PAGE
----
And, for all of us, Northern and Southern Hemisphere inhabitants, in the midst of festivity and merriment, we are, ultimately alone, in our own skins, no matter how close our companions, no matter how much they are willing to share with us. By the same token, when we are alone, the memories of past companionship give us comfort, and the promise that there will be other times when we will not be alone. Times change, times stay the same, and there is always the knowledge that in the midst of joy, some sorrow is inevitable, and in the midst of sorrow, there will be joy, just as a rainbow promises the end of the most terrible thunderstorms. 

The sun will set in Barrow, Alaska on November 18, and it will rise again on January 24, as it always does. For darkness and light are always intertwined, as are joy and sorrow, life, death, and the seasons. In the depths of darkness, there is always time for reflection, and a ray of light will shine.

And so, the Woolly Mammoth God, and his representative on earth bid you farewell for the moment, leaving, it is hoped, ample room for reflection.

Anne Gilbert, Representative to the Woolly Mammoth God

Writing by Ruth Ann Oskolkoff

Elegy for Jim Radford

Born in Hull, his melodious voice will not cease,
Nor quit singing about all the horrors of war
As a bard and wise elder of Veterans for Peace;

Such sadness on knowing this final release,
In a loss for the world we farewell our troubadour
Born in Hull, his melodious voice will not cease;

He has gone now, flying away with a skein of geese
Calling out to us from afar, this orator
As a bard and wise elder of Veterans for Peace;

His life will always be with us, as ambergris
Floats in the ocean until it reaches the shore,
Born in Hull, his melodious voice will not cease;

Sometimes life seems overflowing with caprice,
When this friend was ushered out that open door
As a bard and wise elder of Veterans for Peace;

Lament him now with a song of the Northern seas,
Remember him who climbed to the top of the tor,
Born in Hull, his melodious voice will not cease,
As a bard and wise elder of Veterans for Peace.

© by Ruth Ann Oskolkoff

Writing by Ruth Ann Oskolkoff

Oxey Mead Park

I lay on the grasses in rolling fog,
In yellow hayrattle and fairy flax,
By the dusky moorland and blanket bog;

The snipe chirps out her plaintive monologue,
A skylark warbles while diving her tracks,
I lay on the grasses in rolling fog;

Life continues her subtle dialogue,
The sun recites hymns to the zodiacs,
By the dusky moorland and blanket bog;

The peaceful clouds roll by in epilogue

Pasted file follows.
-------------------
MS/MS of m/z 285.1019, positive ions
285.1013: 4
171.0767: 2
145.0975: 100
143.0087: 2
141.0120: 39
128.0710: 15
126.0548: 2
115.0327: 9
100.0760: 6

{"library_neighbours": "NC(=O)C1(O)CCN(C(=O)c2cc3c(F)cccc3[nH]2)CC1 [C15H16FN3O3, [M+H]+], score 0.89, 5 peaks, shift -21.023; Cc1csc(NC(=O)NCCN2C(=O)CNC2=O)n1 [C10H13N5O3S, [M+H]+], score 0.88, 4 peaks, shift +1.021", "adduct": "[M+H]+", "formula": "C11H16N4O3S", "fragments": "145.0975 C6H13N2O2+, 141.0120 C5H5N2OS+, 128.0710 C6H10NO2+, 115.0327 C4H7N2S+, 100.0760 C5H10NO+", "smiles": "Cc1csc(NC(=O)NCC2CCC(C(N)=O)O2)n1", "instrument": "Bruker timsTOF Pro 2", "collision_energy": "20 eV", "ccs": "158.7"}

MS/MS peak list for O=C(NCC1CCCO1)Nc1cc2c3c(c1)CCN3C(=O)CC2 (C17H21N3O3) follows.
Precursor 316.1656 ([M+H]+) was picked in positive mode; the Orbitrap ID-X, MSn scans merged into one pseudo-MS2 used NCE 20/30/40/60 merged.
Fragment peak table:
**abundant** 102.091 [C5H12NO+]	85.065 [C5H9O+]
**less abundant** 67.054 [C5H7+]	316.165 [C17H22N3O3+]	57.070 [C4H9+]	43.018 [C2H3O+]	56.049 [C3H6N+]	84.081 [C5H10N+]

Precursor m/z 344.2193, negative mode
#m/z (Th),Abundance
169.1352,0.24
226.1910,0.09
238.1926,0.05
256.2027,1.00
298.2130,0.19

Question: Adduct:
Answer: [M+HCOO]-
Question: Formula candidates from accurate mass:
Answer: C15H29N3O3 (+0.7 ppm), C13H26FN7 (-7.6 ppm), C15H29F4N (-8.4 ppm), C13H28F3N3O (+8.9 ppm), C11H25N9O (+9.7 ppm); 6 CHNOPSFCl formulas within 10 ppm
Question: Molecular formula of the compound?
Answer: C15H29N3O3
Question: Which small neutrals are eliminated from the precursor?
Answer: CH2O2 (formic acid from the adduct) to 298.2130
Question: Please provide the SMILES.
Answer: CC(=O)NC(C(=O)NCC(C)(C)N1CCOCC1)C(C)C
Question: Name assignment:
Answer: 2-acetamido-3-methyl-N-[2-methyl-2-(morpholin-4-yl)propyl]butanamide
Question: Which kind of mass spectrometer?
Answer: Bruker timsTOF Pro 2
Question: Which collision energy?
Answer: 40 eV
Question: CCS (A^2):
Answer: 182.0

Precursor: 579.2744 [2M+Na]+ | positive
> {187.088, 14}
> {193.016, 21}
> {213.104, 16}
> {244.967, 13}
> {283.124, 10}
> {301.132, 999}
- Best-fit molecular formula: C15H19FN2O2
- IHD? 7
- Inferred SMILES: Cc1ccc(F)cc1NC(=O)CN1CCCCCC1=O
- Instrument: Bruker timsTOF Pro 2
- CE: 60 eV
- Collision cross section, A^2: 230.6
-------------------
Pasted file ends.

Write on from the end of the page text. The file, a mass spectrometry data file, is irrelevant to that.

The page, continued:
Casting shadows in forgotten syntax,
I lay on the grasses in rolling fog;

The meadow hums in ancient analog,
Oxeye daisies keep their secretive pacts
By the dusky moorland and blanket bog;

I need no other church or synagogue
Within my particular parallax,
I lay on the grasses in rolling fog
By the dusky moorland and blanket bog.

Writing by Ruth Ann Oskolkoff

Deadman’s Walk

I wandered stone streets in Oxford that day
Not lost, but looking for light in the spires,
Ancient limestone, sharp thorns in the briers
Or even the scent of a rose bouquet.
Down Merton Street to a gated archway,
Passing through it to see what transpires—
Walking the footpath of humble friars
To an old iron swing gate, then I stray
Just outside the old city wall, to space
On steps at the start of the Deadman’s Walk
Where Jewish funeral processions took place,
Buried under unconsecrated rock—
When a wood pigeon calls with sudden grace,
Coo, Coo, Coo, spontaneous, all ad hoc.

Writing by Ruth Ann Oskolkoff

The Tomb of Karl Marx

My pilgrimage started on the Overground to transfer
to the Jubilee and Northern lines, then boarded a

Pantone Red 271 bus, walked downhill through
Waterlow Park to arrive at Highgate Cemetery

where everyone had prepaid for a specific
30-minute timeslot. I was given a map of the

cemetery, I followed all the signs and walked
the dirt path to his tomb and the first thing

I notice is how large it is. His bronze head is
gargantuan and there are bouquets of flowers

at the base. There’s a steady trickle of people
to view the monument, and people are taking

photos. A French family asks me to take theirs’
so I do and then I ask them to snap my picture

with left fist raised. His famous quote about
change is on the front of the giant black marble

pedestal. As I leave I don’t feel different and
am still part of the poor working masses.

I guess my journey worked. You should go.
Bring flowers and revolution.


Boudica’s Final Hour